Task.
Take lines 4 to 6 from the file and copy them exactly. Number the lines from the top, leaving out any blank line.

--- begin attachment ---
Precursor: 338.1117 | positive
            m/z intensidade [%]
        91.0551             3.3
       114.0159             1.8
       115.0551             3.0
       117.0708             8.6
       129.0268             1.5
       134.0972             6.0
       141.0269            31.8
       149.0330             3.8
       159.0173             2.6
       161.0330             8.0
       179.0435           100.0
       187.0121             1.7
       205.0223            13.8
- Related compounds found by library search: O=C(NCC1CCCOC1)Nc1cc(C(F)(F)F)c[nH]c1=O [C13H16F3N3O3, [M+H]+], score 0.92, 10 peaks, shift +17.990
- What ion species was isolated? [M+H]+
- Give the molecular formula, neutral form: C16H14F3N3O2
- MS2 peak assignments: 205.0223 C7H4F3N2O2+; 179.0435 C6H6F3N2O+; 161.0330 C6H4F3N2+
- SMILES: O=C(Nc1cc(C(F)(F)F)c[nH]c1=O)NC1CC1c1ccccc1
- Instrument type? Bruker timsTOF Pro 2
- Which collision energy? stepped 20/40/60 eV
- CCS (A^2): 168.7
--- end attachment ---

       114.0159             1.8
       115.0551             3.0
       117.0708             8.6